By Lauren Ferrone
Published: Wednesday, February 19, 2020
Supercars roar through the streets, colourful characters roam venues across the state and music blares. Once Mad March arrives, it’s impossible to ignore. We know there’s a lot going on this month, but who exactly is coming in 2020? Here’s a sneak peek.
Thandi Phoenix, WOMADelaide
Sydney singer-songwriter Thandi Phoenix has a soft spot for SA’s long-running outdoor festival WOMADelaide. After all, it was the first concert her mum ever took her to when she was 13.
“I remember there being a parade, and for some reason, I got picked to wear a crazy blue costume and walk ahead of the pack,” Thandi says.
The South African-born artist is returning to the festival in March – this time as one of the headliners. It’s the pop singer’s first time playing at the open-air festival.
WOMAD is a refreshing event. It’s the heart of music where you’re able to connect with people regardless of who you are.
Thandi’s managed to make a few connections of her own over the years. She’s been backing vocalist for American rapper Macklemore and English superstar Jess Glynne, so she’s no stranger to performing with big names at major festivals.
And it doesn’t take much for her to feel at home doing what she loves.
“Chuck me on a stage, give me a crowd and I’m ready to go.”
Thandi does admit she might need to think a little harder about costume choice.
“There’s a photo floating around of me in that crazy blue outfit. I’ll need to find it and step up my game and get some inspiration for WOMAD this year.”
Thandi Phoenix performs at WOMADelaide at Botanic Park on Sunday, 8 March.
RAA member exclusive: Save 14% on selected pre-sale adult passes to WOMADelaide.
Todd Hazelwood, Superloop Adelaide 500
Supercar driver Todd Hazelwood has been sitting trackside as a spectator at the Superloop Adelaide 500 ever since he could walk.
Now the 24-year-old is behind the wheel making his childhood dreams come true. It hasn’t been an easy ride though.
“I didn’t come from a financially well-off family, so the early days were about trying to find sponsorship,” Todd says.
“My mum, dad and I were always trying to think of ways to get my name out there, so I started selling chocolates at school and we’d do sausage sizzles on the weekend.”
There was always one goal in mind – to race the Adelaide 500.
“I got my chance in 2014. From then, I’ve raced every year. It’s the only event I’ve religiously gone to year after year.”
It makes sense that the kid from Adelaide’s north east, who now lives in Melbourne, would clear his diary and head back to where it all began.
“I feel fortunate the event is in our backyard. You can watch the races and then enjoy the nightlife by wandering over to the Fringe to see the most of what Adelaide has to offer.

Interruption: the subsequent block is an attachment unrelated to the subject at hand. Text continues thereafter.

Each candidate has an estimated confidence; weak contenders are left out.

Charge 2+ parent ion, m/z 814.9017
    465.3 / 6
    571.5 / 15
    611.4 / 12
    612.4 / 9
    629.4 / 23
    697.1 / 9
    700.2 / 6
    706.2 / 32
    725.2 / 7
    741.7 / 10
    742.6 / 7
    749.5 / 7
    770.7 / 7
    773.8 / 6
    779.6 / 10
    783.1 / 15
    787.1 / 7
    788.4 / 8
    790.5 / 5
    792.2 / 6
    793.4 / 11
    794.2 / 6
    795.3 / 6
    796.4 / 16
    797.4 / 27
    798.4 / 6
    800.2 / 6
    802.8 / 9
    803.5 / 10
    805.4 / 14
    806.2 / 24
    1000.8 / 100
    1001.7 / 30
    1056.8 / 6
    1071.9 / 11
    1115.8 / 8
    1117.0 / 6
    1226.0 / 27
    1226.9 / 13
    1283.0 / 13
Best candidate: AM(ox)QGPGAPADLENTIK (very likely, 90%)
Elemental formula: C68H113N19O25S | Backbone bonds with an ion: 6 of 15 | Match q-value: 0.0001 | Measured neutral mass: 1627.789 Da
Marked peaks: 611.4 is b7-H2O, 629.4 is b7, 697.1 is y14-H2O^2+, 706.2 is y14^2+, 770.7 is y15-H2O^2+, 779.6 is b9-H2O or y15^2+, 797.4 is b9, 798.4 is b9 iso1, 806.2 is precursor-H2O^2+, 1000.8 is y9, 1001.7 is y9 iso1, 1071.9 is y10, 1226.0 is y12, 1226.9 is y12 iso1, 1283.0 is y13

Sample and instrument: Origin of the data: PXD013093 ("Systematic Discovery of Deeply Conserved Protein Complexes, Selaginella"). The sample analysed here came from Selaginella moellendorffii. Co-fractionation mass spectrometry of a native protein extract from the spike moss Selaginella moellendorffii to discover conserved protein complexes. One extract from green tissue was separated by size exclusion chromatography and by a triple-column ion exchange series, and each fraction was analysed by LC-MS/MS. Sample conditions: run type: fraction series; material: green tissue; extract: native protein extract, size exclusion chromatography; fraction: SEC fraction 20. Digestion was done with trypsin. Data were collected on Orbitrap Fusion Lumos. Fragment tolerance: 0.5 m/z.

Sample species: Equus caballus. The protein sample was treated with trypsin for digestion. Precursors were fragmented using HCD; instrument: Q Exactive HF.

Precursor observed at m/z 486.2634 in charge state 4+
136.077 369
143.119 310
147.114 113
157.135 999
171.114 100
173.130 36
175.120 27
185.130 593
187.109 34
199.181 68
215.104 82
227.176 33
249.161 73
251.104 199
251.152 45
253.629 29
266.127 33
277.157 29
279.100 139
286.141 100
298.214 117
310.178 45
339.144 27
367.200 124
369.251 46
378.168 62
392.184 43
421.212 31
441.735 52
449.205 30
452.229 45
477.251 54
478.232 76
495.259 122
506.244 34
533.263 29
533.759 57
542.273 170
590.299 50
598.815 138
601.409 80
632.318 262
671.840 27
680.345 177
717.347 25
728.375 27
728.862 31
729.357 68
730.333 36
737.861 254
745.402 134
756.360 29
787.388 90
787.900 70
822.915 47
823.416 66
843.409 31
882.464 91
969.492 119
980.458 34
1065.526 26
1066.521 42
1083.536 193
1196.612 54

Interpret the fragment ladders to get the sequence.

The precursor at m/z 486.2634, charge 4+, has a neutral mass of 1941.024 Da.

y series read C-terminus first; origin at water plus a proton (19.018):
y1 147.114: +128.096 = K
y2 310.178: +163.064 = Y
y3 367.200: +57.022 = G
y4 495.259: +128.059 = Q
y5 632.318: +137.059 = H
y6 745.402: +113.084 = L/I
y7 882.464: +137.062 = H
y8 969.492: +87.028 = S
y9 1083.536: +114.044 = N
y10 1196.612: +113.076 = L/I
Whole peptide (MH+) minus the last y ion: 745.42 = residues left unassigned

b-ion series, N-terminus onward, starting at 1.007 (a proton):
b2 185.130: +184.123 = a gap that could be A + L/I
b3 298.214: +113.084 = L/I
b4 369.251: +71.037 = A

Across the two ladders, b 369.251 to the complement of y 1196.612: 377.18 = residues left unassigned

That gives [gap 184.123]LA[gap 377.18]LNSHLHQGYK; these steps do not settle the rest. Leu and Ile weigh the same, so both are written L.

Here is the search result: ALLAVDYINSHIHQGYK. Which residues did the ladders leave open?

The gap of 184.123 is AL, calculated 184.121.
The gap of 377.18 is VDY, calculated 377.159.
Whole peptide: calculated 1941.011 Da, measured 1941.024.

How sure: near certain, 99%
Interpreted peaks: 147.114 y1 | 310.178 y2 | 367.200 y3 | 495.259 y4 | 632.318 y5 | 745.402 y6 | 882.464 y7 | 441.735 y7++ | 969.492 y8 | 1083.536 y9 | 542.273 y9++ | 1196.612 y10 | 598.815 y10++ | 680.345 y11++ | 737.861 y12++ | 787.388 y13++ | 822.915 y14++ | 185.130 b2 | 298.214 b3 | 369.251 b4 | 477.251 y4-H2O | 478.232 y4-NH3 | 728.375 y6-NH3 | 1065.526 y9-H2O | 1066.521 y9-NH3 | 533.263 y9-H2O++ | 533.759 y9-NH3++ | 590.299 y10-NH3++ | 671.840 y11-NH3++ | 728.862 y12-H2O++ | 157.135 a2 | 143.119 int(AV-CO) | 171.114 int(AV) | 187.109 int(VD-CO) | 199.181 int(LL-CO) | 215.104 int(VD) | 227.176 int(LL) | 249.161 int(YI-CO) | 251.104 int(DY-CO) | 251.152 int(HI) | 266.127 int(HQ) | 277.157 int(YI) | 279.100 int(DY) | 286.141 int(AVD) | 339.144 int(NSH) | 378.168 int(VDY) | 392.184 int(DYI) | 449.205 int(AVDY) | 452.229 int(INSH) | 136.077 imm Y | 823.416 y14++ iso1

“It’s an awesome time of year to be home.”
Superloop Adelaide 500 is on from 20–23 February.
RAA member exclusive: Save 10% on general admission tickets to Superloop Adelaide 500.
Peter Goldsworthy, Adelaide Writers’ Week
Medicine and literature may sound like two very different fields, but South Australian author Dr Peter Goldsworthy begs to differ. So much so, he drew inspiration for his latest novel from one of his patients.
“Medicine is all about human stories and high stakes,” he says. “That’s what writing is all about.”
Peter’s latest novel Minotaur follows the life of his patient Daniel – a blind man who rebuilds his Ducati motorcycle by touch. The book will be the focus of Peter’s Adelaide Writers’ Week talks in March.
Now 68, the stalwart first made an appearance at the writers’ week as a budding author at the age of 19.
Each year since, he’s left in awe by the talent gathering in Adelaide. From Vienna to Vancouver, Peter has attended writers’ events around the world, but in his words, “there’s nothing quite like Adelaide’s”.
“It’s free, there are huge crowds and a carnival atmosphere – it’s just wonderful.”
As for what else avid readers can expect from Peter’s talk, adventure springs to mind.
“There’s one part in the book where Daniel gets behind the wheel and goes on escapades around the streets of Adelaide.
“Let’s just say I’m not sure if his bike is insured by RAA,” he laughs.
Hear Peter Goldsworthy during Adelaide Writers’ Week, from 29 February–5 March.
RAA member exclusive: Adelaide Writers’ Week is part of Adelaide Festival. Save on selected shows and events.
Boo Dwyer, Adelaide Fringe
UK comedian Boo Dwyer was inspired to relocate to South Australia for a couple of reasons, one being the Adelaide Fringe.
The fact that her husband lives here is another good reason.
Having dabbled in acting and musical comedy, Boo knew from an early age she wanted to make people laugh.
I’ve been performing since I was 16. I knew I never had hope at a well paying job.
Despite making people from all corners of the globe laugh, Boo insists “there’s no place like Adelaide”.
“I’ve travelled around Australia, done New Zealand comedy festivals and Edinburgh Festival Fringe, but Adelaide’s on a level of its own.”
In fact, she credits the festival state for her big break into the world of stand-up comedy in 2010.
“To think that was more than a decade ago blows my mind,” she says.
And she still has the same adoration for Adelaide as she did back then, largely thanks to the Fringe. “[The festival is] so good, I moved here because of it.”
Boo’s Birmingham wit again graces Adelaide Fringe this March with a bit of cabaret and that cheeky sense of humour.
Catch Boo Dwyer in Auntie Boo’s Variety Diner on various dates in February and March at Stirling and Gluttony at Rymill Park, or look out for her comedic charm in other Fringe shows.
RAA member exclusive: Enter a range of Adelaide Fringe competitions for a chance to win tickets to selected shows.